1. The Buzz

Nursing home deaths could raise political issue between Bill Nelson, Rick Scott

Nelson calls it “emerging scandal of gargantuan proportions”
Sen. Bill Nelson talks with reporters after eight people died in a South Florida nursing home.
Sen. Bill Nelson talks with reporters after eight people died in a South Florida nursing home.
Published Sep. 15, 2017|Updated Sep. 15, 2017

Gov. Rick Scott on Thursday called on his Agency for Health Care Administration to terminate a Hollywood nursing home as a Medicaid provider, taking action on a burgeoning controversy after eight people died.

But the issue is not going away and other senior facilities have been plagued with power issues in the aftermath of Hurricane Irma.

Sen. Bill Nelson, likely to face a challenge next year from Scott, said on CNN the other day that the governor needs to “crack the whip” on ensuring nursing homes have adequate emergency plans.

“I think it is an emerging scandal of gargantuan proportions,” Nelson told reporters in a subsequent interview. (He did not mention Scott.)

Nelson on Thursday sent a letter to Health Secretary Tom Price demanding action.

“Seniors in nursing homes are among the most vulnerable and depend on facility staff for care and protection,” it read. “Failure to transfer them to a hospital some fifty yards away is unforgivable. Moreover, this facility has a history of higher than average deficiencies, below average ratings, and inadequate emergency preparedness plans.”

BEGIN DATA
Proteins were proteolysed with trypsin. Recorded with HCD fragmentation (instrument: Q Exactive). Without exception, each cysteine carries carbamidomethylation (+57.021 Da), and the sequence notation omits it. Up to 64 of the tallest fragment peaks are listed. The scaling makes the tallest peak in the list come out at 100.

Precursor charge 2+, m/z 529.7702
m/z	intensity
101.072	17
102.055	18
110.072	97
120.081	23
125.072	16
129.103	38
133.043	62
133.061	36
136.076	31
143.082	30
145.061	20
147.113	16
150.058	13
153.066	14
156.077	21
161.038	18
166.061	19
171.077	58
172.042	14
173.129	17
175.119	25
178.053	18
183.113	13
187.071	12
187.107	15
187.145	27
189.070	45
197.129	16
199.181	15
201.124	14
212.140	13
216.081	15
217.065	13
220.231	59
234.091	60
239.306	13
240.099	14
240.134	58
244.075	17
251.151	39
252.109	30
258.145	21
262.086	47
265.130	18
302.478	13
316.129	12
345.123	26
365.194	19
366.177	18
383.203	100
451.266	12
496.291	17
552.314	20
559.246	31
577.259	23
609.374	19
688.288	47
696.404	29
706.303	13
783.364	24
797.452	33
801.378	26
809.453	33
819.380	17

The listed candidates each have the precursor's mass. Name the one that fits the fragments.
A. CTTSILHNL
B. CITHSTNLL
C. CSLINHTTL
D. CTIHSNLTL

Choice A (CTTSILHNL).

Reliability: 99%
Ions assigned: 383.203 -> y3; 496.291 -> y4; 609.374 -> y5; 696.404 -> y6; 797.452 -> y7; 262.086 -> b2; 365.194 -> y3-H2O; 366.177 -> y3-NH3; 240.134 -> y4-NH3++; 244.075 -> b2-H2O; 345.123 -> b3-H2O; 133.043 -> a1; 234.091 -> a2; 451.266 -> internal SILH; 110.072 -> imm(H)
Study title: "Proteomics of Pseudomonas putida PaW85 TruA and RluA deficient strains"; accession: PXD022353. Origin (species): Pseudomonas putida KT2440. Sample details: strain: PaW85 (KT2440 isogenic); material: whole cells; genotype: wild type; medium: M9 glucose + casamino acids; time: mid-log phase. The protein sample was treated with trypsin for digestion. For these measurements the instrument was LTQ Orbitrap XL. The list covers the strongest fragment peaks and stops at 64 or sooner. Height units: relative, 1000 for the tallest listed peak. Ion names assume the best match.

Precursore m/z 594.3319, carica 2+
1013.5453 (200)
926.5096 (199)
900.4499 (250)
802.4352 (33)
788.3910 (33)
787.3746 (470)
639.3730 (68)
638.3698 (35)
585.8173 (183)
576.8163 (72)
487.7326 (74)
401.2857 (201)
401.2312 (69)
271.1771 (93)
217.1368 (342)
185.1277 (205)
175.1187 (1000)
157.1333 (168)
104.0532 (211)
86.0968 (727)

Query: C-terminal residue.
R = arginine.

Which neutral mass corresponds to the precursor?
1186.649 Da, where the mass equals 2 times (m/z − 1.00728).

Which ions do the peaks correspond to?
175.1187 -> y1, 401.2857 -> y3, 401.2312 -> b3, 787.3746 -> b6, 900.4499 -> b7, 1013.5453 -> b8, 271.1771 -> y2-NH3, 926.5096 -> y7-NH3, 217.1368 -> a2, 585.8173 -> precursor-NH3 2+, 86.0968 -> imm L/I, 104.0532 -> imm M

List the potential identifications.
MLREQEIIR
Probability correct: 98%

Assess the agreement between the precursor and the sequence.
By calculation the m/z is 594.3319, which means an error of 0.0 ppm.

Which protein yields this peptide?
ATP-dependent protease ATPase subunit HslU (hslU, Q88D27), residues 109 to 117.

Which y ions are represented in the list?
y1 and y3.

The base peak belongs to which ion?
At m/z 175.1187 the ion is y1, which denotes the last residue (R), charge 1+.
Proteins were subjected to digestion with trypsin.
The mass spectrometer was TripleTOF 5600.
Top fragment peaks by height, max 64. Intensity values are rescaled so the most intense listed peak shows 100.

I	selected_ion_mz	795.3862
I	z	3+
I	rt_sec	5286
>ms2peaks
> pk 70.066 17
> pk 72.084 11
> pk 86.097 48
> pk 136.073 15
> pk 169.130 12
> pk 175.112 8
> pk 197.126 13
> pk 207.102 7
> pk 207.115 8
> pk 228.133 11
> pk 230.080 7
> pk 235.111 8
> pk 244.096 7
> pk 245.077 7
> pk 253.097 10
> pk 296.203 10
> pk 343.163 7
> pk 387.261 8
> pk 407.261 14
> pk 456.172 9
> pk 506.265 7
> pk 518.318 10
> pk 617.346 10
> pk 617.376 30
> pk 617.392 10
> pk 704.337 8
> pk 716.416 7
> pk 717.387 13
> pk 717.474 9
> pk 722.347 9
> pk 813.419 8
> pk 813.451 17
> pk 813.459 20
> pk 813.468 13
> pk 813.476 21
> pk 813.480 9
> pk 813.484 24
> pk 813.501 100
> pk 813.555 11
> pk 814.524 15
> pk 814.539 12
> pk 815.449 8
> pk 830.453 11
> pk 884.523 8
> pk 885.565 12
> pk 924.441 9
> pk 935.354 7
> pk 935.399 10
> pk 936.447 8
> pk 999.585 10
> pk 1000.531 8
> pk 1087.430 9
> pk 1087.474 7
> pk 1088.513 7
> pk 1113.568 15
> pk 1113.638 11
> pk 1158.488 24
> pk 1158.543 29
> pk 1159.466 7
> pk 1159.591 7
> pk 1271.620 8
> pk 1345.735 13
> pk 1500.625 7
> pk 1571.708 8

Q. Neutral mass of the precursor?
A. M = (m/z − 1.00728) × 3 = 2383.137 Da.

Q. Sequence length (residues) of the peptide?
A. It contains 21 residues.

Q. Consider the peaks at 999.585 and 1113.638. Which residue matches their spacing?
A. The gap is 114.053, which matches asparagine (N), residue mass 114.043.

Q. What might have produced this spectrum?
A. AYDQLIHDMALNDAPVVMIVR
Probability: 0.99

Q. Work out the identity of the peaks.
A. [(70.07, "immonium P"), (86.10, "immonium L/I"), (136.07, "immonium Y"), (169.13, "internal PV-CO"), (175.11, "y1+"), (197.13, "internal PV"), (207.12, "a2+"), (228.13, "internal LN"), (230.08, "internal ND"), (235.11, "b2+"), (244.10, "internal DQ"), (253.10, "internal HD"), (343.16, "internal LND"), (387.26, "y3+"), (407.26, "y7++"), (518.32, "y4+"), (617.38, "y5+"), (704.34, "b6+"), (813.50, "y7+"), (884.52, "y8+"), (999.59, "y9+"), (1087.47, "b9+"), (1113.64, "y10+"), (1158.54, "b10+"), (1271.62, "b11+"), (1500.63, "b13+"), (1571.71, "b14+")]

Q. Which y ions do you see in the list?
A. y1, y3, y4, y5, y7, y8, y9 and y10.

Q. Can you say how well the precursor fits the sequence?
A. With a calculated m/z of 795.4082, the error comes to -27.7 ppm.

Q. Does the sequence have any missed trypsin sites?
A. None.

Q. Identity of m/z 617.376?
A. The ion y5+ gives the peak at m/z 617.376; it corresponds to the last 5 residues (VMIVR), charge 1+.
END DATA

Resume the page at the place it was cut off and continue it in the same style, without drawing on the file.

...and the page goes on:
The owner of the facility, Jack Michel, has a history of health care fraud charges.

Records show he contributed $1,000 to Nelson in 2012 (he also gave $500 to former State Senate President Mike Haridopolos). UPDATE: Nelson’s spokesman said the lawmaker does not know Michel. ‘He’s one of tens of thousands of people who’ve contributed to one of Nelson’s campaigns over the years.”

Scott has expressed outrage at the events and state agencies are investigating.

“This facility was responsible to provide their patients a safe environment and they failed to do so,” Scott’s office said last night in a statement related to the order directing termination of the Medicaid contract. “The state has had multiple points of contact with this facility prior to the tragedy, and at no time did the facility communicate any imminent threats to their patients’ life or safety.”

In 2011, Scott, a former health care executive, faced criticism after the dismissal of the state’s long-term-care ombudsman.


This site no longer supports your current browser. Please use a modern and up-to-date browser version for the best experience.

Chrome Firefox Safari Edge